Is Social BPM A Methodology, A Technology, Or Just A Lot Of Hype?

Over the past three months, I've been heads down working on our upcoming "Forrester Wave™ For Human-Centric BPM Suites, Q3 2010" report.  I've also been on the road over the past five weeks attending and presenting at different BPM vendor conferences - gotta love Vegas!  I must admit I have barely had time to keep tabs on my different BPM tribes - blog sites, Twitter conversations, and LinkedIn discussions.  I've been checking in here and there around different camp fires and adding a little spark occasionally when something interesting caught my eye.  

But today, I ran across a simmering debate around social BPM on different blog sites, here and here.  Seems like this is fast becoming the hottest topic in BPM.  Guess I shouldn't be surprised since I helped drive the conversation around social BPM over the last year.  It's very good to see the conversation evolve and also good to see different perspectives on how social can help improve all aspects of BPM initiatives.

Earlier this month I delivered a presentation on social BPM at IBM's Impact 2010 event. This presentation provided the most up to date perspective on how we see customers using and applying social techniques and methodologies to BPM initiatives. During the session, we framed social BPM in the following way:

In the blogosphere there seems to be divergent views on how social BPM should be used within organizations.  On the one hand, some feel that social BPM is all about tools and technology (i.e., process wikis, process mashups, etc.).  And on the other hand, I see another camp emerging that believes social BPM should focus on transforming the organization and the organization's processes.  

I say, they're both right.  We see customers adopting social BPM along a continuum.  Of the handful of examples of social BPM we have scraped together, we see some simply using technology - such as wikis - to improve communication and extend the process improvement conversation (to frontline workers, customers, and partners) during process discovery and development.  While others are looking to do social mining to transform the way their processes engage with customers at runtime.  One size doesn't fit all here.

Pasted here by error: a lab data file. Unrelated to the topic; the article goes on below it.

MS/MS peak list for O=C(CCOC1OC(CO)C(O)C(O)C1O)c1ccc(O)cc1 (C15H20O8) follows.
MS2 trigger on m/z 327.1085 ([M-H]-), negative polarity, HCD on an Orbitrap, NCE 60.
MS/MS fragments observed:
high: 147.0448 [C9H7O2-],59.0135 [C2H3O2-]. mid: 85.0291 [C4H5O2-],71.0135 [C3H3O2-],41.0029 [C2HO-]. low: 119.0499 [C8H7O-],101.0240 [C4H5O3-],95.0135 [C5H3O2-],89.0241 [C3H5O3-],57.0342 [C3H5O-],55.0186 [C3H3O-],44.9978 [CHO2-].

During the IMPACT session, I highlighted different social BPM patterns we see emerging from process improvement initiatives:

Many speculate that social BPM will have the greatest impact at runtime.  I refer to this as "runtime process guidance," and we are starting to see really good examples of this emerge for customer service/customer experience processes - where processes use social analysis to determine "the next best action."  But it's early days for this aspect of social BPM.

I'm currently wrapping up a research doc on building the business case for social BPM and social BPM best practices.  If you're a process pro and your team is starting to dabble with social BPM, please shoot me an e-mail or post a comment to tell me your story.  Also, drop me a line if you have adopted a social BPM pattern other than the ones we've seen from customers thus far (described above).